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The Inclusionary Turn in Latin American Democracies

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The Inclusionary Turn in Latin American Democracies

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Latin American states took dramatic steps toward greater inclusion during the late twentieth and early twenty-first Centuries. Bringing together an accomplished group of scholars, this volume examines this shift by introducing three dimensions of inclusion: official recognition of historically excluded groups, access to policymaking, and resource redistribution. Tracing the movement along these dimensions since the 1990s, the editors argue that the endurance of democratic politics, combined with longstanding social inequalities, create the impetus for inclusionary reforms. Diverse chapters explore how factors such as the role of partisanship and electoral clientelism, constitutional design, state capacity, social protest, populism, commodity rents, international diffusion, and historical legacies encouraged or inhibited inclusionary reform during the late 1990s and early 2000s. Featuring original empirical evidence and a strong theoretical framework, the book considers cross-national variation, delves into the surprising paradoxes of inclusion, and identifies the obstacles hindering further fundamental change.

Author Biography

Diana Kapiszewski is Provost's Distinguished Associate Professor of Government at Georgetown University. She studies legal institutions in comparative perspective, and field and qualitative methods, and has authored, co-authored, or co-edited five books and multiple articles on these topics. Her first book won the APSA Law and Courts Section's C. Herman Pritchett Award. Steven Levitsky is Professor of Government at Harvard University. He studies democratization and authoritarianism, political parties, and weak and informal institutions. He is currently writing a book on the durability of revolutionary regimes. Levitsky is co-author (with Daniel Ziblatt) of How Democracies Die (2018), a New York Times bestseller published in twenty-two languages. Deborah J. Yashar is Professor of Politics and International Affairs at Princeton University and editor of World Politics. She studies democracy and authoritarianism, citizenship, ethnic politics, violence, and immigration. Her last book, Homicidal Ecologies: Illicit Economies and Complicit States in Latin America (Cambridge, 2018), received the 2019 best book prize from APSA's Comparative Democratization section.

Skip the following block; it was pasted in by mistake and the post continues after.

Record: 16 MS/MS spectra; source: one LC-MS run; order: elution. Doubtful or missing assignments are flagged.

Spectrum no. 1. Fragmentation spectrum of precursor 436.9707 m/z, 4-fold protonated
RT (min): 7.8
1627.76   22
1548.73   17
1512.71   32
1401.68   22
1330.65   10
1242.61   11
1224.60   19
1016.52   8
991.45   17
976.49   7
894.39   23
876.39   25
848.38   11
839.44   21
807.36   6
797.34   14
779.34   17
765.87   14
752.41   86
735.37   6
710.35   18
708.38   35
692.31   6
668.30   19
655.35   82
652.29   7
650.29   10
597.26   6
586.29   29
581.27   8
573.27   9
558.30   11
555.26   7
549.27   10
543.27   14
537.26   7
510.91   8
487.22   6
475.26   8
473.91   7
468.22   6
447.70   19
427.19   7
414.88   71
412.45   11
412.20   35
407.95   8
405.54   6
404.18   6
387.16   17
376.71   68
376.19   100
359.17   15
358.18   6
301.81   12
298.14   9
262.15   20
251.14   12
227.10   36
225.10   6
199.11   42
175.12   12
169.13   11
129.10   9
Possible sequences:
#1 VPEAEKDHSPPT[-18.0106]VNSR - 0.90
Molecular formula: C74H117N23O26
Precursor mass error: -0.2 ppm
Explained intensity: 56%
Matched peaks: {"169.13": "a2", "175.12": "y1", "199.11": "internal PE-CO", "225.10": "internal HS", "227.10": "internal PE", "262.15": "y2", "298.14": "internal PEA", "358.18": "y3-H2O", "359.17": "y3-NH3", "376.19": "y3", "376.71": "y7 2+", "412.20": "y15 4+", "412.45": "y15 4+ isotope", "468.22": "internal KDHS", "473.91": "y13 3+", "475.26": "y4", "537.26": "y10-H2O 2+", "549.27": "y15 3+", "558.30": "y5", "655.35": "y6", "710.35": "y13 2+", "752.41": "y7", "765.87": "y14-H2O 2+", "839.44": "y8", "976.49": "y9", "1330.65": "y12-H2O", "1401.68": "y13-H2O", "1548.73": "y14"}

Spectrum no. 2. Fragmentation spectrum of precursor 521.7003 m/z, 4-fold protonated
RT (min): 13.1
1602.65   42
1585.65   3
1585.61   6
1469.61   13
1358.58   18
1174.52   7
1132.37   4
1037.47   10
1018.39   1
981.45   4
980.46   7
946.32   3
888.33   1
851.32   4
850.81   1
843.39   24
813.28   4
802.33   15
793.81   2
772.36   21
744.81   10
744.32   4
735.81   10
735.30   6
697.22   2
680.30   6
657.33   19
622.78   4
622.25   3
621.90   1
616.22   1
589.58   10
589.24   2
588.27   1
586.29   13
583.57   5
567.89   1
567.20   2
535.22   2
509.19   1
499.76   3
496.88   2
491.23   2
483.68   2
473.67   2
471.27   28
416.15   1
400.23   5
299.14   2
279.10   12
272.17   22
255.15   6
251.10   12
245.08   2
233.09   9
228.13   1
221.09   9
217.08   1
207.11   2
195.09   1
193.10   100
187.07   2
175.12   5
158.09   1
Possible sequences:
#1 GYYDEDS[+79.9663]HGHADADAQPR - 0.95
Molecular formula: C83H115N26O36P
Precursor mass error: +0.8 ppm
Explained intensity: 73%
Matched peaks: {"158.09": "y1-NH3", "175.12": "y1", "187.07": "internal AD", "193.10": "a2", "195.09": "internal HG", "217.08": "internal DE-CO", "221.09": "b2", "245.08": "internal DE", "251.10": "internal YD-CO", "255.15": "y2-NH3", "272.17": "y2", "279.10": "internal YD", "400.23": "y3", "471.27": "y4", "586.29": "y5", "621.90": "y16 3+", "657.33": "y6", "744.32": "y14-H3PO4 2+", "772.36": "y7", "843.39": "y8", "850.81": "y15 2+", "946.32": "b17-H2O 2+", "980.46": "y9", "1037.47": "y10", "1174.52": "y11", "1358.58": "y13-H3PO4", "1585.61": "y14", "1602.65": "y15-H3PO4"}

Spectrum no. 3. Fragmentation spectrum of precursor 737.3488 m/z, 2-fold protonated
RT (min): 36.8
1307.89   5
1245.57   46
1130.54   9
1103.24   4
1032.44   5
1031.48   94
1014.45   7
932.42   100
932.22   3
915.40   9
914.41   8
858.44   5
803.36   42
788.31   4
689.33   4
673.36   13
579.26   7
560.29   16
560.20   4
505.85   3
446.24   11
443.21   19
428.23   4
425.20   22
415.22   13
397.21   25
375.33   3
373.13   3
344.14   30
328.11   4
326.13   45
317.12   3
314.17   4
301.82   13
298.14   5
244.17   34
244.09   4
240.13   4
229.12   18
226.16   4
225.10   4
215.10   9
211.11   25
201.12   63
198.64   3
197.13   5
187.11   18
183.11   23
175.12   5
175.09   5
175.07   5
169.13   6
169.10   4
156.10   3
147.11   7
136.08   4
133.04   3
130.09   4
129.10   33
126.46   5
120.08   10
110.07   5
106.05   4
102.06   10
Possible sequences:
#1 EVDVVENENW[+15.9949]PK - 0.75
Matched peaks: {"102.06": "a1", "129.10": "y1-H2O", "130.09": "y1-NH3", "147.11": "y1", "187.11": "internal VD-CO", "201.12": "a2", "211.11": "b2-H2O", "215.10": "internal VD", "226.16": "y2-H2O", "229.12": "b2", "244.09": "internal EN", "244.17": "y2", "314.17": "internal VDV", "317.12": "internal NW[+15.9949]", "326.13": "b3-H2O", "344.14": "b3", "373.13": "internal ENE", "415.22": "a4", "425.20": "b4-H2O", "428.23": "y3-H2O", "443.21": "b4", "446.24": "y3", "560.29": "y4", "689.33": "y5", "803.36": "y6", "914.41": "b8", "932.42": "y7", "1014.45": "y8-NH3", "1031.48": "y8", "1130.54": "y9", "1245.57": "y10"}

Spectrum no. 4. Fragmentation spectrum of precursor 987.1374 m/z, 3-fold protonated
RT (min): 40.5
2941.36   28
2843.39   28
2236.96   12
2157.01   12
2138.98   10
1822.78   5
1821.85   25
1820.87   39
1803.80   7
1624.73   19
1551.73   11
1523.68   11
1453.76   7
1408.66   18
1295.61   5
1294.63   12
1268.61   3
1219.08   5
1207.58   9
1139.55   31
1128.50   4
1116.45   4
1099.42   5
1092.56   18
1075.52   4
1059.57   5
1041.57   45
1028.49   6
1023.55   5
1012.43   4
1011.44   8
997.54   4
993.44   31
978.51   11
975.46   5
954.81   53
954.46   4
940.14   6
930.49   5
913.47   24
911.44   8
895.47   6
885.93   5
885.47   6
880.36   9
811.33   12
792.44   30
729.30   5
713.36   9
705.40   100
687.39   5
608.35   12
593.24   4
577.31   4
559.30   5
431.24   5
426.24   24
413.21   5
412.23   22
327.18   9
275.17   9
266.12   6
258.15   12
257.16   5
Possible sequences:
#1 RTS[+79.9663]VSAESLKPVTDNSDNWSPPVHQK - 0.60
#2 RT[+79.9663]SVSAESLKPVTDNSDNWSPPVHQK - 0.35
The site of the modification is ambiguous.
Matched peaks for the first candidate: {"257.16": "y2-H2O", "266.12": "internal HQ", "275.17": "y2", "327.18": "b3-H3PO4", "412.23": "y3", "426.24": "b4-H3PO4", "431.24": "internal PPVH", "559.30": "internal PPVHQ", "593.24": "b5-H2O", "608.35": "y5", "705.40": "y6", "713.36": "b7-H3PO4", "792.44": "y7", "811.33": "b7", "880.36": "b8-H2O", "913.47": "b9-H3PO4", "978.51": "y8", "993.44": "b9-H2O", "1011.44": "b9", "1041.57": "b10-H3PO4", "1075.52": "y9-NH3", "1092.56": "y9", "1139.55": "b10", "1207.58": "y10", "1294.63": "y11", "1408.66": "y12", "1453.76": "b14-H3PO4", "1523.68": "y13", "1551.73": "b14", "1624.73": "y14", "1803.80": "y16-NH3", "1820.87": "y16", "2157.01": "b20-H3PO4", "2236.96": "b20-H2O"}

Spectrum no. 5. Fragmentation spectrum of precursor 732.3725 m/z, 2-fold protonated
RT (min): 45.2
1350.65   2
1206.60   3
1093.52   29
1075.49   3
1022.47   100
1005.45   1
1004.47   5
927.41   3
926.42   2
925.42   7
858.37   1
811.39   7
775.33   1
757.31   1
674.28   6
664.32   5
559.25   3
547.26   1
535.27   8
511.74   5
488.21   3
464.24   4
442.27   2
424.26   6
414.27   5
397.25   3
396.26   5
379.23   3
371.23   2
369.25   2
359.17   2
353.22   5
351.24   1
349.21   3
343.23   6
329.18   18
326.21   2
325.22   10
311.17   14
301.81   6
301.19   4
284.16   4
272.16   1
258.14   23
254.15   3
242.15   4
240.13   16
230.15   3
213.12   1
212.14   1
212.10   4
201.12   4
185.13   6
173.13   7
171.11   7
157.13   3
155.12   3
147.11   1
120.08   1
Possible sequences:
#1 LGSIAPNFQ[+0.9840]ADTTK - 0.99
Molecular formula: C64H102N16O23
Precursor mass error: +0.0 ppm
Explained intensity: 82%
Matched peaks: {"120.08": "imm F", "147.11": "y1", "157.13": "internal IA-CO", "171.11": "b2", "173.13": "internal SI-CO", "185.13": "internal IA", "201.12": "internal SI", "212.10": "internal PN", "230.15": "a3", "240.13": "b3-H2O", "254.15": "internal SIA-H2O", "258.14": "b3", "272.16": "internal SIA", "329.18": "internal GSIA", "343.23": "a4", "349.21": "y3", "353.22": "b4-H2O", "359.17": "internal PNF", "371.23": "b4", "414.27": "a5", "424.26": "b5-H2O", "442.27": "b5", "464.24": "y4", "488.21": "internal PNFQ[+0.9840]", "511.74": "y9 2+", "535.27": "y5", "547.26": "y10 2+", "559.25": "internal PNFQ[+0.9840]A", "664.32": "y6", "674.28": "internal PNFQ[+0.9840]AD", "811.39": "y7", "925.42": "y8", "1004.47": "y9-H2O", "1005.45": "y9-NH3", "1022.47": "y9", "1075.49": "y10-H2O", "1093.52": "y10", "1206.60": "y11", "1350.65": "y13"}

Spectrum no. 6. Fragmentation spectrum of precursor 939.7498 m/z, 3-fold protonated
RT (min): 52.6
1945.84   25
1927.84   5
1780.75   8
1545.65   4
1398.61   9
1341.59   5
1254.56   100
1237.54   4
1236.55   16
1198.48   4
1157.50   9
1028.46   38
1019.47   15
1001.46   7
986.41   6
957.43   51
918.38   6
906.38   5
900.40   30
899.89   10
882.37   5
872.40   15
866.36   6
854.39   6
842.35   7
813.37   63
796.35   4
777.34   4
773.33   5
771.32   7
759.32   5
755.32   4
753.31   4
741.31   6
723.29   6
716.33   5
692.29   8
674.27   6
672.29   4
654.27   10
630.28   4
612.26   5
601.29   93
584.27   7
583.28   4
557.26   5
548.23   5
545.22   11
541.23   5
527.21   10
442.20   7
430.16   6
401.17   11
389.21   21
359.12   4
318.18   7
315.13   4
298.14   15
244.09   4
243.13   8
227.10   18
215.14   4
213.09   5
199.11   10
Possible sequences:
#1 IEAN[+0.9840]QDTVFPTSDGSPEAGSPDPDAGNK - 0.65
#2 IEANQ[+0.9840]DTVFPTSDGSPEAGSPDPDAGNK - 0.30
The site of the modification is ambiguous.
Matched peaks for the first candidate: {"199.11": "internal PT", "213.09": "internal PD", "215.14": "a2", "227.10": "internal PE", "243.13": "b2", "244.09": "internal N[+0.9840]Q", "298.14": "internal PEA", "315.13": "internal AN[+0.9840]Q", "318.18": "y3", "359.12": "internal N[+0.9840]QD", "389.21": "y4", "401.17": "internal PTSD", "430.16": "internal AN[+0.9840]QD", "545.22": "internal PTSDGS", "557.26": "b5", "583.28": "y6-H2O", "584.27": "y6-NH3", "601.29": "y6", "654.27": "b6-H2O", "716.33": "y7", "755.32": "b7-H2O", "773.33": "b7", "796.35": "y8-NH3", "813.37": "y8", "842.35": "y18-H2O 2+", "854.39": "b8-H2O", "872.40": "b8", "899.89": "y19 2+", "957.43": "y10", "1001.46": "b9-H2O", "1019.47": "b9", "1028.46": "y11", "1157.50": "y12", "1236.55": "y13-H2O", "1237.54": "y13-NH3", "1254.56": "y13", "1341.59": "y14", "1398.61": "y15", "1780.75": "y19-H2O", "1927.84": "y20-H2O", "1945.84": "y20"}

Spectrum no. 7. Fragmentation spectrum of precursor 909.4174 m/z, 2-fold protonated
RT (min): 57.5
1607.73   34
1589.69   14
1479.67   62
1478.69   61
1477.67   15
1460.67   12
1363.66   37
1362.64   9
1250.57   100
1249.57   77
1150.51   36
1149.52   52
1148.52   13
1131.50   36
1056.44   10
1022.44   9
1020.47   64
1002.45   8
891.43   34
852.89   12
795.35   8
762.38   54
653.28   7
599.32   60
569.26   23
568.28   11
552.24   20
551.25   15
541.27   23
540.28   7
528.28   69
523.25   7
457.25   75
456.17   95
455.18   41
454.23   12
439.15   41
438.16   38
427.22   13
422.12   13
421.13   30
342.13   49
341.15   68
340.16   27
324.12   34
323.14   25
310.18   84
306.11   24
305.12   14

Release date Australia
February 4th, 2021
  • Professional & Vocational
  • Tertiary Education (US: College)
  • Edited by Deborah J. Yashar
  • Edited by Diana Kapiszewski
  • Edited by Steven Levitsky
Country of Publication
United Kingdom
Worked examples or Exercises; Worked examples or Exercises
Cambridge University Press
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